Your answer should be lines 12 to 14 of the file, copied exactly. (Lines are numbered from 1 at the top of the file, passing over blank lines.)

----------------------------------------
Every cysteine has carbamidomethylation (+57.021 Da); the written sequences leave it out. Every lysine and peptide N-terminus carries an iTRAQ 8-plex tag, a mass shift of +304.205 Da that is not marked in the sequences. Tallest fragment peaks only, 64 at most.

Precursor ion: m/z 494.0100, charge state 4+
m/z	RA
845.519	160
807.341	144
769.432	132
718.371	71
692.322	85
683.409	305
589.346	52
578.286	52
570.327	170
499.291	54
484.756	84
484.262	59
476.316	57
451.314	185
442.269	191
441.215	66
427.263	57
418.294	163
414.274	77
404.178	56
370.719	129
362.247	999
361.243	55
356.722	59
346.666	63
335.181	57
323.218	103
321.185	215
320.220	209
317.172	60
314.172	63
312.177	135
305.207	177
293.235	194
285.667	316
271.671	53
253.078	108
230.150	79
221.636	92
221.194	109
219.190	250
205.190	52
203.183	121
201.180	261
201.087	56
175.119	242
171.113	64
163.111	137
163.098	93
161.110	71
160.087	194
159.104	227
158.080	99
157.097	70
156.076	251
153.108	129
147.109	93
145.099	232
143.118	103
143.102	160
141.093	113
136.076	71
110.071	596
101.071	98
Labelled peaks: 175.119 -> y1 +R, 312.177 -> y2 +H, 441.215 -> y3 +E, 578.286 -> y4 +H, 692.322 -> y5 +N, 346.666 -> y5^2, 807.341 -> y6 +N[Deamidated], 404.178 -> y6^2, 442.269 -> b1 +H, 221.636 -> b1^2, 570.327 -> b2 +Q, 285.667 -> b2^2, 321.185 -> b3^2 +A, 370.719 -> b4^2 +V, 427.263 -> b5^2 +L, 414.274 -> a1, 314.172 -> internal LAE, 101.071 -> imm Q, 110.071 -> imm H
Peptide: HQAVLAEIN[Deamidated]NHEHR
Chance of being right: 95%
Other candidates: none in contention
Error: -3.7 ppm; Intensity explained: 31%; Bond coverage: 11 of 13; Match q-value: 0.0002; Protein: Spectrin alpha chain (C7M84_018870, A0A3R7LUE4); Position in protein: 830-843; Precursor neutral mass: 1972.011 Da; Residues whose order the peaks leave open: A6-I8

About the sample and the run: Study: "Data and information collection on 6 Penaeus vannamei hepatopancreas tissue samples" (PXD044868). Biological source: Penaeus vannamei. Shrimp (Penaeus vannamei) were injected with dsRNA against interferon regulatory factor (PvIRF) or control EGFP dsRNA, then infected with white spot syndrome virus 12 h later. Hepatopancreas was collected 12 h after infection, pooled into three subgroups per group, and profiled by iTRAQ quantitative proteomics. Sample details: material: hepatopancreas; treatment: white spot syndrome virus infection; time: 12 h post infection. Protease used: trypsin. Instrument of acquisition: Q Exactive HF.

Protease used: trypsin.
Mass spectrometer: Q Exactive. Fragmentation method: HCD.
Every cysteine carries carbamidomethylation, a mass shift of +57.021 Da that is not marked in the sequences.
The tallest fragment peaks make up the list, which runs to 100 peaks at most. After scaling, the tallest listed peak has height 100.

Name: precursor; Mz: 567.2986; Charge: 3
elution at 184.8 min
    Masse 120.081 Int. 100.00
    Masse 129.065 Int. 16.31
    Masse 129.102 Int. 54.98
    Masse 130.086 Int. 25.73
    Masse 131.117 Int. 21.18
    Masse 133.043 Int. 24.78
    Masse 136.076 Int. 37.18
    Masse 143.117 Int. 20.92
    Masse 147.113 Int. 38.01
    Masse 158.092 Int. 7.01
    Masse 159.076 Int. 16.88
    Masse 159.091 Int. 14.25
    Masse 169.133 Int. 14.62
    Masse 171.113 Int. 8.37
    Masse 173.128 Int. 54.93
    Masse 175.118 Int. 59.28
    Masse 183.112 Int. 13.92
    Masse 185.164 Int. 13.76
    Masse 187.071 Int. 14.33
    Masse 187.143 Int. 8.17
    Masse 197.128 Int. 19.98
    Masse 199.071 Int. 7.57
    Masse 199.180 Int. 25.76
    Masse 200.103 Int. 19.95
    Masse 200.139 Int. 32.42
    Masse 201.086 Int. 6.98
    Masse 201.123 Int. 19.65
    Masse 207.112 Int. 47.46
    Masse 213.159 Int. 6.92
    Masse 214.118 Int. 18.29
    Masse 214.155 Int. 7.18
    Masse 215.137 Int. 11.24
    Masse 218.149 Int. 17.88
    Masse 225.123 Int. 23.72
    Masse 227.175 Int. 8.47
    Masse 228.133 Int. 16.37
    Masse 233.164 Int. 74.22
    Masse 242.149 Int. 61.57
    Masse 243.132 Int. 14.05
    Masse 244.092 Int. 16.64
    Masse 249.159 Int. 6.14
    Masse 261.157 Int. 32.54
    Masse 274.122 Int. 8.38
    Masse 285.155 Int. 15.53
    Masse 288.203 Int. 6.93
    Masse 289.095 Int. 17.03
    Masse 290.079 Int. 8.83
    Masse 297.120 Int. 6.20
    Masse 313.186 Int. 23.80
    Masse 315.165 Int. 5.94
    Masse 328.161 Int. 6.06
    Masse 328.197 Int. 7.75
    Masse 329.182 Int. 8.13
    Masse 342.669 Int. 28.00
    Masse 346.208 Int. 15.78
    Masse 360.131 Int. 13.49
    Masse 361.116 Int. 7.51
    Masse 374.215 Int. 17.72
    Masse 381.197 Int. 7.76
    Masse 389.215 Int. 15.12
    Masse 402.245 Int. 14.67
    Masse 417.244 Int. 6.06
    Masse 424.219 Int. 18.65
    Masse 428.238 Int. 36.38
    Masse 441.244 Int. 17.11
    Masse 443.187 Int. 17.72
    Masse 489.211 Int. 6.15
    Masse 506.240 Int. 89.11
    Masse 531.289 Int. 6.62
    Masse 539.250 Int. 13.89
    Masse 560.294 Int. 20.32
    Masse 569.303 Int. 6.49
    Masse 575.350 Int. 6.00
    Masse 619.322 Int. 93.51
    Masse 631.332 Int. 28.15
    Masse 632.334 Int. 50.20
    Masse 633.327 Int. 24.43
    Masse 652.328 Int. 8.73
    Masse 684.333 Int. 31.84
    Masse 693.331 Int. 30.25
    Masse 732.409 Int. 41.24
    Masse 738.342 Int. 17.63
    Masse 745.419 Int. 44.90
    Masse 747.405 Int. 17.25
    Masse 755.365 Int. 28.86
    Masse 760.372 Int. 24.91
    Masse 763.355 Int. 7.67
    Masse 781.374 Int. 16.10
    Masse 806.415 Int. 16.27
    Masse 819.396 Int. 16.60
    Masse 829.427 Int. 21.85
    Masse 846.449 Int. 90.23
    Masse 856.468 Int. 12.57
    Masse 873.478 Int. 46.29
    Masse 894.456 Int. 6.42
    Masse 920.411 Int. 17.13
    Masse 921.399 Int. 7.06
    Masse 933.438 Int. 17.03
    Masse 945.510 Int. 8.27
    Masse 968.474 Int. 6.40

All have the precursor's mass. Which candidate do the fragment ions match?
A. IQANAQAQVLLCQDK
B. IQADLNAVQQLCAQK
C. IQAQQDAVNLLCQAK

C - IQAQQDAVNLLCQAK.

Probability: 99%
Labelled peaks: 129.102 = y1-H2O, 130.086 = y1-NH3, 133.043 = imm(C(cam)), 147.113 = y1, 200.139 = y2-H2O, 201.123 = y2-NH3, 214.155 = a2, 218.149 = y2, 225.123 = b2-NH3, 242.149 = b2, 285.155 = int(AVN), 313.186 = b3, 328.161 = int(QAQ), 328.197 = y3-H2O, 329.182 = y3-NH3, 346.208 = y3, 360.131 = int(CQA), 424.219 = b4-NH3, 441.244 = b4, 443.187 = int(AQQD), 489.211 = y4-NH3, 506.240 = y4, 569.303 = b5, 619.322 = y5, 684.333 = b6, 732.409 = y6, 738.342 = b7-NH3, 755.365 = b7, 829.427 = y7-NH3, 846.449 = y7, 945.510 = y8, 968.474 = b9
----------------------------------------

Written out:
570.327	170
499.291	54
484.756	84